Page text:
Skip to content
Guest Thinkers

Should Phoebe Prince’s Bullies Go to Jail?

Phoebe Prince hanged herself in her bedroom in South Hadley, Massachusetts at the age of 15. Six students from her high school are charged with hounding her to suicide. Emily Bazelon investigated the back story of the Phoebe Prince case for Slate as part of a series on cyber-bullying.

Like an anthropologist, Bazelon pieced together the complex social dynamics of South Hadley High through in-depth interviews with Phoebe’s classmates, grand jury records, and police interviews. To make a long, sad, byzantine story short, Phoebe was ostracized because she was an immigrant freshman who tried to date two boys whom older girls had claimed as their own.

Bazelon raises credible doubts about whether all six defendants are equally guilty. Media reports invited the inference that all six colluded to terrorize Phoebe. Bazelon ultimately concluded that some of the incidents that led to charges actually stemmed from more isolated conflicts rather than a grand, sustained conspiracy. Furthermore, while some defendants are accused of serious crimes, others are charged for doing things that don’t even sound illegal.

Flannery Mullins is charged because she allegedly made snarky allusions to “Irish sluts” on her facebook page, even though she never mentioned Phoebe by name, or said anything to her directly. The only corroborated face-to-face incident between Flannery and Phoebe involved the two girls pointedly not making eye contact in a school bathroom. Teachers warned the girls to stay away from each other and they did.

Flannery’s friend Sharon Chanon Velazquez is facing charges because she publicly berated Phoebe for being a slut and encroaching on Flannery’s boyfriend. She was suspended for doing it, and Bazelon found no evidence that she ever bothered Phoebe again.

Perhaps most disturbingly, 18-year-old Austin Renaud is charged with statutory rape even though he denies having sex with Phoebe. Clearly, he’s being charged because prosecutors want to link him with the bullying but lack direct evidence. It’s rare to prosecute consensual sex between teens so close in age, especially when nobody makes a complaint. Austin denies he ever slept with Phoebe. No one claims that he bullied her, either. On the contrary, sources told Bazelon that Austin was kind and sympathetic to Phoebe. His girlfriend Flannery was jealous, hence her snarky facebook updates.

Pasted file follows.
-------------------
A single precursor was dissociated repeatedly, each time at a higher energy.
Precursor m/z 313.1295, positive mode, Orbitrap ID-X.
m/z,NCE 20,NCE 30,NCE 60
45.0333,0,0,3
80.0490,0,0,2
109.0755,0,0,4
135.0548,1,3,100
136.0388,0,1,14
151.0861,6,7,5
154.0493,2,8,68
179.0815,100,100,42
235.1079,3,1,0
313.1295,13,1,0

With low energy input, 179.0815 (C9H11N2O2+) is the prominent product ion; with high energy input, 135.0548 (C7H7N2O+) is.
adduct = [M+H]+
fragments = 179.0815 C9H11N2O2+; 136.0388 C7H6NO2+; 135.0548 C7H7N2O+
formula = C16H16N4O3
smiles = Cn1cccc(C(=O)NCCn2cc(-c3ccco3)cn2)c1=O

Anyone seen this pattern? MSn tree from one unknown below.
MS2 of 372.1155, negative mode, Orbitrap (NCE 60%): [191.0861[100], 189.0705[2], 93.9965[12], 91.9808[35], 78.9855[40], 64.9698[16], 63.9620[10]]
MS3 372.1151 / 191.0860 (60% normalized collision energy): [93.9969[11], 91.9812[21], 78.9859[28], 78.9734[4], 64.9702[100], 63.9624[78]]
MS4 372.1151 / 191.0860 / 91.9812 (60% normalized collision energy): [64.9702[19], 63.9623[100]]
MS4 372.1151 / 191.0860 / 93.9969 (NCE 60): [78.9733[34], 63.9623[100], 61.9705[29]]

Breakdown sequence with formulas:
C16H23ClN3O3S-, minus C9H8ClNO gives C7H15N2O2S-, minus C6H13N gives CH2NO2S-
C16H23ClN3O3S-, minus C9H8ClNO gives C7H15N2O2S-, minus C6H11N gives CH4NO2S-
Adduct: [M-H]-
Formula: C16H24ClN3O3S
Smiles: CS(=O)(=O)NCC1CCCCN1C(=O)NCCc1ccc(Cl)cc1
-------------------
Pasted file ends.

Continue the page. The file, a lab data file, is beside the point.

Only three kids, only Phoebe’s ex-boyfriend, his current girlfriend, and their mutual friend ganged up on Phoebe on the last day of her life. It was a classic bullying pattern. They showed up together in the library and tormented her at lunch, then they accosted her again after school, finally one of the girls sped past Phoebe in a car and threw an empty drink can at her.

Bazelon argues convincingly that three of the six defendants have been unfairly lumped in with the three hardcore tormentors. She also notes that Phoebe was psychologically unstable even before the bullying and had attempted suicide in the past.

My only reservation about the piece is that it veers dangerously close to victim blaming. Bazelon doesn’t condone the abuse, but she flirts with the idea that some of the aggression towards Phoebe wasn’t really bullying:

What actually happened, in the eyes of many of the students I’ve talked to, is that Phoebe got into separate conflicts with different kids. That doesn’t excuse the other kids’ bad behavior in response to Phoebe’s actions. But it was one source of the trouble. Social scientists generally define bullying as repeated acts of abuse that involve a power imbalance. Is that what happened to Phoebe? “In the end you can call it bullying,” says one adult at the school.“But to the other kids, Phoebe was the one with the power. She was attracting guys away from relationships.” (Because of the hyper-publicity surrounding this case, I was able to talk to staff at the school only on condition of anonymity.) [Slate]

I understand the need to put Flannery and Sharon’s behavior in context; but bullying over boys is still bullying. Slut-shaming is still bullying. The fact that Phoebe may have deliberately defied social norms doesn’t make her fundamentally different from someone who is bullied for her weight, or her teeth, or any of the other bullshit pretexts kids use to torment their vulnerable peers. In fact, slut-shaming is an especially insidious and effective bullying tactic because it leverages preexisting social stigmas. If you make fun of a kid with a limp, you’re the meany. Whereas, if you humiliate a girl for being “slutty,” you’re a guardian of public morals and traditional values. 

Even the milder abuses Phoebe endured were clearly instances of bullying and/or social aggression. Girls joined forces to marginalize and humiliate a younger student, a newcomer with a serious mental illness. However, glaring at someone in a bathroom is not an issue for the criminal justice system; but throwing a projectile from a speeding car at a pedestrian clearly is. It doesn’t matter whether the victim “stole” someone’s boyfriend. Bazelon’s otherwise excellent article is marred by this confusion.


Up Next